As someone who used to deliver innovation and entrepreneurship programs in higher education institutions, I became increasingly disillusioned with the apparant lack of imagination and creativity in the startup ideas being proposed by students. In a way, this possibly reflects the outcomes of our sclerotic education system (aka, Sir Ken Robinson's "Do Schools Kill Creativity?"). I totally "get" the potential of LLM's as a tool for associative thinking by cobbling together and connecting apparently disassociated concepts. AI can serve to create the conditions for the flourishing of imagination if used wisely. Exciting times for innovation ... maybe.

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I'd love to try to tease apart how LLMs make these connections. Where are they in the latent layers? What, if any, reasoning is used at all?

On the use of Kant, for example, Bing doesn't seem to use his essay on Perpetual Peace. I actually read that in Berlin as a student of International Relations. Kant would have approached MAD using his ideas on nation states, not ethics.

Bing can seem to make a cogent argument here, but doesn't have or use context with which to measure which of a thinker's ideas applies best, because it lacks categories. (Bing is not a Kantian!)

It's using a kind of free-association based on word-relationships more so than conceptual categories. In fact I believe its facility with concepts likely comes out of linguistic tropes more than logical distinctions.

I don't know what your prompting was, but I'm assuming it finds Kant from ethics, and within ethics, linguistic relationships close to (proximate to) terms, phrases, statements found in texts on MAD? (We could ask Bing about MAD and Kant's views on the nation state-I think we'd likely get a very different argument.)

What's interesting here is the manner in which logical and conceptual reasoning appear as effects of language. Bing's reasoning is still hallucinatory, imaginitive, inventive. But I don't think conceptual. It will appear to be intelligent when it's not. It'll appear to be educated when it's not. It'll test our intelligence, insofar as it forces us to measure and judge whether its reasoning is simply fanciful or indeed insightful.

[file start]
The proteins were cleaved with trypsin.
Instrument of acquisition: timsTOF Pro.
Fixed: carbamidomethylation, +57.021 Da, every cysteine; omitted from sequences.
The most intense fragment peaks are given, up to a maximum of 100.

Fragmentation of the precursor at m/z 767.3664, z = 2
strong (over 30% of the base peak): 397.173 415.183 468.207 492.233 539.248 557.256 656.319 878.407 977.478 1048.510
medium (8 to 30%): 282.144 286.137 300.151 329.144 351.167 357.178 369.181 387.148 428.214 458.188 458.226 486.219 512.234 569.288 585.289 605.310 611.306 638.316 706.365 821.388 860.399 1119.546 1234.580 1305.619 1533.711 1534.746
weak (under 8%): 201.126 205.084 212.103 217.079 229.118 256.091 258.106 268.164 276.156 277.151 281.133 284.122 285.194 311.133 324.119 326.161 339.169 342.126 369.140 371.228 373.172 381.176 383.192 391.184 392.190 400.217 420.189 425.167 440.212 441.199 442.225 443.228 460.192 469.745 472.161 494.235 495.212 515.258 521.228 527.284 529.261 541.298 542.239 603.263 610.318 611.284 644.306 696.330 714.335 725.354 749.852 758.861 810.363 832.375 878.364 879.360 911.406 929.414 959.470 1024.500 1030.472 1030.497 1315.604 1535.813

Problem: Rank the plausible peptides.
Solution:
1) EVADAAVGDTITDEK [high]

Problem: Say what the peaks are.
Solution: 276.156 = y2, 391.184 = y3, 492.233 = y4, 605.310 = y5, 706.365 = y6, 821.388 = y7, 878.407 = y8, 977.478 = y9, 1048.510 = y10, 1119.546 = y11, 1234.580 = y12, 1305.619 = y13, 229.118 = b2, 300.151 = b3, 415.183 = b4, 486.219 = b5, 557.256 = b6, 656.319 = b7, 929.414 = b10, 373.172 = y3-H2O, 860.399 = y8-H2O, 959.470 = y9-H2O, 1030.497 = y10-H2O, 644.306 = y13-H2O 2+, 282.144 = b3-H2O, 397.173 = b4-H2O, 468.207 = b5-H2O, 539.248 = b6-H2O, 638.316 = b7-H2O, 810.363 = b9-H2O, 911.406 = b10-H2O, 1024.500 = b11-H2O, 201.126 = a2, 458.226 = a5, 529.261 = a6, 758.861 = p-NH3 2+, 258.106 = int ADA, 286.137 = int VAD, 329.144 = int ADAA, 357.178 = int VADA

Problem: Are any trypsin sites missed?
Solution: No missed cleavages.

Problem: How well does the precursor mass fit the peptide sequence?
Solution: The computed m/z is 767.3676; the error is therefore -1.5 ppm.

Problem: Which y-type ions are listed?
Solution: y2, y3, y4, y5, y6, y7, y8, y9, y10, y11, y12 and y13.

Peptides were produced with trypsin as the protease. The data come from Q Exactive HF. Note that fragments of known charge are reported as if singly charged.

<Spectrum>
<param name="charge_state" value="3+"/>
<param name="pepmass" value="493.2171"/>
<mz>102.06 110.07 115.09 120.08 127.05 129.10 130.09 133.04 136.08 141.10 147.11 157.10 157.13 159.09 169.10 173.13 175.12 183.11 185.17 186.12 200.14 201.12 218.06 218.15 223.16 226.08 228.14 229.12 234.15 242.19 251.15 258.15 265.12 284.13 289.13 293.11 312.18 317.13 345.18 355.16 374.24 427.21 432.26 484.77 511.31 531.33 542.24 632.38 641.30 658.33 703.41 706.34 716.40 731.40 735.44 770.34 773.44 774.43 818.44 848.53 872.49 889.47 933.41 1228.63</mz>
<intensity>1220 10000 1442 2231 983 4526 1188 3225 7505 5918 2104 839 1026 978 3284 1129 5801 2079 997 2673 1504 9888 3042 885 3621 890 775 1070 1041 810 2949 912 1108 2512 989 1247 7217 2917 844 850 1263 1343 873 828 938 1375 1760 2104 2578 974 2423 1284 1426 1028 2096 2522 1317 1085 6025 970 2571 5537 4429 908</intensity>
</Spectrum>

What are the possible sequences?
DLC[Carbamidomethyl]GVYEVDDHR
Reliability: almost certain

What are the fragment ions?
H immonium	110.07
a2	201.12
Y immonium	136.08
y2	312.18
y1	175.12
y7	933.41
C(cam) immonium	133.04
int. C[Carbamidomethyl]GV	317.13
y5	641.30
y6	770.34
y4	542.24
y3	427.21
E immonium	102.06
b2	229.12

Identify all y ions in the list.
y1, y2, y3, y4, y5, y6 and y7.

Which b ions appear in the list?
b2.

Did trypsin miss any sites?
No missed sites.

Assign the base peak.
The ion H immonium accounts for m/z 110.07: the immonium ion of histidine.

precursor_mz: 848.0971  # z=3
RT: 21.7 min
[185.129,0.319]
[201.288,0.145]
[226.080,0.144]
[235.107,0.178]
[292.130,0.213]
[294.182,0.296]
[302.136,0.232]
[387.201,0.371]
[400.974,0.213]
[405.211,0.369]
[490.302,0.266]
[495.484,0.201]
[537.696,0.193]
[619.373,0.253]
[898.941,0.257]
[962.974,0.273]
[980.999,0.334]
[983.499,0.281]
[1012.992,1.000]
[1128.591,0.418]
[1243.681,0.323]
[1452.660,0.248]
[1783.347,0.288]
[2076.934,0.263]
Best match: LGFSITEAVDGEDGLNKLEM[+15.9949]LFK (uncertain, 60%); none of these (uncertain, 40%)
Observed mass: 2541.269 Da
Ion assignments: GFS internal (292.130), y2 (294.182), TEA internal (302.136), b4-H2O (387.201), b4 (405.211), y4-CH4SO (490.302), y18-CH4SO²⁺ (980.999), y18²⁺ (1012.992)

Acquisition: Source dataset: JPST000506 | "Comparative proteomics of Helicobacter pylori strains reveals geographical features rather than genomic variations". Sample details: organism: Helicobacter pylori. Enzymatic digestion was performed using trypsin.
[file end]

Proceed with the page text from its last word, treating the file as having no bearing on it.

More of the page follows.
I'd be curious to know what students of philosophy/humanities are learning about it. Have you seen anything? I haven't run into anything similar to what you're doing here.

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To expand on this, and I might see if ChatGPT can uncover this:

The ethical dimension of mutually assured destruction is framed not as a matter of personal ethics but as nation-state constraints, because the agency and actor belongs to the state, not an individual. The philosophical considerations are thus international institutions, international norms and constraints, and the theories often make use of game theory (e.g. prisoner's dilemma), etc.

If we ask our LLMs to explain ethical dimensions of MAD using international relations, do they improve? If we refer to Realpolitik or Neorealism do they improve? As things are today, I think the prompts need to be engineered with a fair amount of insight into the context and framing of these types of questions in order to extract the best reasoned responses.

I'm very keen to see how ChatGPT 4 does with this. And when you can prompt an order of magnitude more than 2048 tokens I think we'll be able to expect better framed and contextualized answers.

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Bing says

"Kant would probably be opposed to mutually assured destruction as a means of achieving perpetual peace. He would consider it as a violation of his principle of universal hospitality, which requires states to treat each other as ends rather than means. He would also view it as incompatible with his idea of cosmopolitan law, which aims at establishing a world federation of republics that respect human rights and international law34. Kant would favor cooperation over confrontation, and reason over force.

However, Kant might also acknowledge the limitations of his own vision in light of realpolitik and neoliberalism. He might recognize that states are not always rational actors who follow moral laws, but rather pursue their own interests and power in an anarchic international system. He might also admit that his ideal federation of republics might be challenged by the realities of economic inequality, social diversity, and cultural conflict. He might concede that his perpetual peace project requires not only political reform but also ethical education and cultural transformation. "